During the past twenty-five years or so there have been several attempts to determine the ideal configuration for a mixer chassis and in the mid 1970s, the use of "booster" axles on conventional chassis layouts gained wide acceptance in some regions of the world permitting high gross weights. Boosters are lifting rear axles tagged on to the back end of large rigid trucks which, as their name suggests, boosts the overall capacity while in the lowered position. In Canada and the USA booster axles are still frequently seen at the rear end of four axle mixers, increasing overall capacity from weights of around 80,000-lbs gross (36.36 tonnes) to 100,000-lbs (45.45 tonnes). The axles are raised and lowered hydraulically and it is hydraulic pressure that ensures the appropriate load is transferred from the rear driving axles to the tag axle booster. Indeed, as the axle is lowered to the ground it is possible to watch the rear end of the chassis rising as weight is re-distributed.

When it comes to vehicles custom-built for the job of hauling large amounts of concrete, few were more impressive than the imposing 12 x 10 Oshkosh rigids used extensively throughout Michigan State during the 1960s and Ď70s. Capable of grossing nearly 55-tonnes and achieving 55-miles-per-hour, the big trucks also benefited from a safe twin-steer front axle set-up and unequalled off-road performance. These vehicles were among the very biggest rigids ever produced and a few were still to be seen delivering their massive loads of concrete into the mid 1990s.

Meanwhile in Holland where legislation also allows the operation of 50-tonne multi-axle rigids, domestic manufacturers Terberg and Ginaf have offered their own versions of high mobility mixers for almost 20 years. Despite the fact that both of these Dutch truck builders established their businesses by converting and modifying US trucks left in Europe after WW11, their modern mixers differ from the American Oshkosh units in several respects. Most obvious is the fact that the Dutch trucks feature forward control cabs (from Volvo and DAF) whereas the Oshkosh units were normal control or conventionals. The big Ginaf and Terberg outfits offer 10 x 8 drive, and tyres are often "super singles" in the interests of traction and floatation in the sandy, reclaimed areas of the Netherlands. Where the big trucks are alike is in the power department, the Oshkosh vehicles generally featuring a big Caterpillar or Detroit Diesel rated at around 350-hp and the more modern Europeans having Volvo or DAF engines in the 400-hp bracket.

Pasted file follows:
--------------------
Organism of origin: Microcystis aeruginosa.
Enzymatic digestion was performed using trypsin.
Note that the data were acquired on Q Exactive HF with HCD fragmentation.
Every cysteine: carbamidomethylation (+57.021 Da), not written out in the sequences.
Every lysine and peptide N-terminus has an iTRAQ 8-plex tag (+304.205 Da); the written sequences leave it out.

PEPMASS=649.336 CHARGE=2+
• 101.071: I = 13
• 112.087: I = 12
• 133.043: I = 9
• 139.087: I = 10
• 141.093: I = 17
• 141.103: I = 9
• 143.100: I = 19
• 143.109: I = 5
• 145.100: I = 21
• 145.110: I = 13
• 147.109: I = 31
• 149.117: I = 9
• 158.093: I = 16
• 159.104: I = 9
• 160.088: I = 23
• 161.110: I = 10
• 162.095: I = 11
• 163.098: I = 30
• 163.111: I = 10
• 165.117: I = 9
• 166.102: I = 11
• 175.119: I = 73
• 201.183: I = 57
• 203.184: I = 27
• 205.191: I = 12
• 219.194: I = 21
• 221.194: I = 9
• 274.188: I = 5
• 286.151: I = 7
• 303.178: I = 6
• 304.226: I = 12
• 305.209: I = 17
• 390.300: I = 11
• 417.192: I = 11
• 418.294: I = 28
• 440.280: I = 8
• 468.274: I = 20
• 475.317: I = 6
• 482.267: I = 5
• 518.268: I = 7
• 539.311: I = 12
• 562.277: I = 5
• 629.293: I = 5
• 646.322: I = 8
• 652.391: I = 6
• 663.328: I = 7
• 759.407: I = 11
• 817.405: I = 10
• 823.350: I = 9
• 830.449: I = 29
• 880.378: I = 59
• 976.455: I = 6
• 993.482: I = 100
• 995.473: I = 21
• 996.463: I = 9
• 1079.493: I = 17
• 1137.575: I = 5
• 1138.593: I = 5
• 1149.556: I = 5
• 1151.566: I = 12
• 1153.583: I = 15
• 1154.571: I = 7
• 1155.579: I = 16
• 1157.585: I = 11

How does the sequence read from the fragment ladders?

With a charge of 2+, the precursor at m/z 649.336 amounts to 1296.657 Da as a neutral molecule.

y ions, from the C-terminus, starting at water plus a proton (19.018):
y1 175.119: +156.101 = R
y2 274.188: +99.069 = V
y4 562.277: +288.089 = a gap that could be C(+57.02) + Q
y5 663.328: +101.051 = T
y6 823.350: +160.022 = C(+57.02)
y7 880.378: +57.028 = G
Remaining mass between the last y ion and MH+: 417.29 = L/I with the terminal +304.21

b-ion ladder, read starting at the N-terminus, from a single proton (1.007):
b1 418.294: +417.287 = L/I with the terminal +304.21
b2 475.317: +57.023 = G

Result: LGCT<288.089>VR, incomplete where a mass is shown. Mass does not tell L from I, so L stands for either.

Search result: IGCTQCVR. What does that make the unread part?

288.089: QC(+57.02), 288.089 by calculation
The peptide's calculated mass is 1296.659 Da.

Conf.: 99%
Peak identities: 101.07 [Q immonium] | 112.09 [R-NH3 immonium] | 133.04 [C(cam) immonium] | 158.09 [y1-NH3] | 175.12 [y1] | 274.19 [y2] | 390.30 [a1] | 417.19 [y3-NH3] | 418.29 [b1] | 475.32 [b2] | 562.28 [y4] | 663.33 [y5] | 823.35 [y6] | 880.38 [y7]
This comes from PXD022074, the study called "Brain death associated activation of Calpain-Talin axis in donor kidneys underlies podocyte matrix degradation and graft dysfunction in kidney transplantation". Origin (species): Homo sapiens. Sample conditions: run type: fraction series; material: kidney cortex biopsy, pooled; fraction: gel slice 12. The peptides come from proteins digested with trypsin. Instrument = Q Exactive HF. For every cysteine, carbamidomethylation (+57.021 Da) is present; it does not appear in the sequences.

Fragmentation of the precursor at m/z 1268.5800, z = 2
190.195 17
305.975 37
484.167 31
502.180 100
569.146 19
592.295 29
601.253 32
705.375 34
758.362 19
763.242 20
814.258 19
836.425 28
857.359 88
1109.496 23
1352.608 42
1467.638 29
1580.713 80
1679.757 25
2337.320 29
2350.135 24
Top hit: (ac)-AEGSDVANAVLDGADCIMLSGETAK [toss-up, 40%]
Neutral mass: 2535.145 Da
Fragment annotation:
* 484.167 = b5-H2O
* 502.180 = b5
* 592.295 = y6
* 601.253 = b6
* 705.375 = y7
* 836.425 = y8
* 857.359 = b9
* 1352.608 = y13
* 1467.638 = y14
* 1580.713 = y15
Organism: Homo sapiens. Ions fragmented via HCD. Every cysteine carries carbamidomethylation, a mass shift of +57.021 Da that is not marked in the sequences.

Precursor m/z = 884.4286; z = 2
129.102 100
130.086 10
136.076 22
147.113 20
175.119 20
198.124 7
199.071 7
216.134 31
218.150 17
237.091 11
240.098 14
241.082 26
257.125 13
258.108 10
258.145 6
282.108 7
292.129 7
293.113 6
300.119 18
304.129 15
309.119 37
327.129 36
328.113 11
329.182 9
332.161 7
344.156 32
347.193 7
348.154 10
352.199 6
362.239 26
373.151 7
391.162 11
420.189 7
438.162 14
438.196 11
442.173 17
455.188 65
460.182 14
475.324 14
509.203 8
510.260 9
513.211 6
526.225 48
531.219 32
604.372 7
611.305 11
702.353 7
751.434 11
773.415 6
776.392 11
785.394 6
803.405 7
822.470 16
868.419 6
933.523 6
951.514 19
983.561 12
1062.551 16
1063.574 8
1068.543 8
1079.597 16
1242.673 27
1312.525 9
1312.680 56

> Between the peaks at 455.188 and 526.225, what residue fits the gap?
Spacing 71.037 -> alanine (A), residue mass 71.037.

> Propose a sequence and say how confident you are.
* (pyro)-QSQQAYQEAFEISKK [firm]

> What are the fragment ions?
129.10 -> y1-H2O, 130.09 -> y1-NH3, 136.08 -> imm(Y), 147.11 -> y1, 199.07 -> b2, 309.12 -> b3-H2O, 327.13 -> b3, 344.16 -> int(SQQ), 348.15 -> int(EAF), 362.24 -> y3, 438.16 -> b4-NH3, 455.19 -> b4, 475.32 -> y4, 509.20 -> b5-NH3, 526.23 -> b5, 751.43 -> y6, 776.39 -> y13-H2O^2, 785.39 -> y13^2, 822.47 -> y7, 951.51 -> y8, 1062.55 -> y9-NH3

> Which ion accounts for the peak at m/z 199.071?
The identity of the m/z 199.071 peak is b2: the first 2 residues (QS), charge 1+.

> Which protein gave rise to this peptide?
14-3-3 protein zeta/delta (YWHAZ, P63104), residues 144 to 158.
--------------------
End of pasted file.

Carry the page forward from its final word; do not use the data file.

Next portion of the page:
Articulated mixers are still used in some areas of Europe, but as the result of generous weight legislation, today these are most commonly found in Holland where 6x4 tractors coupled to tri-axle semi trailers can legally operate at up to 55-tonnes gross provided individual axle loadings are not exceeded. In North America, this concept is fully exploited by the use of extendable semi trailers which are "stretched" when the mixer drum is fully loaded in order that axle weights conform to state laws or Federal Bridge Formulae. These complex trailers may then be shortened or "snugged up" again when returning empty to the batching plant for the next load.


The first example of a Challenge-Cook mixer installation aboard an 8x6 Mack DMM686SX seen in Toronto in the mid 1970s. Vancouver-based Freightliner 8x4 plus hydraulic booster axle at the rear. Business end of Surrey-based Volvo-Autocar detailing lift axle and discharge chute.
Mack tractor with semi-trailer mixer loading at batching plant in B.C. Cabover Freightliner mixer is an impressive piece of machinery. Articulated-frame Rubber Railway Company 8x6 in the colours of Custom Concrete during the mid 1970s.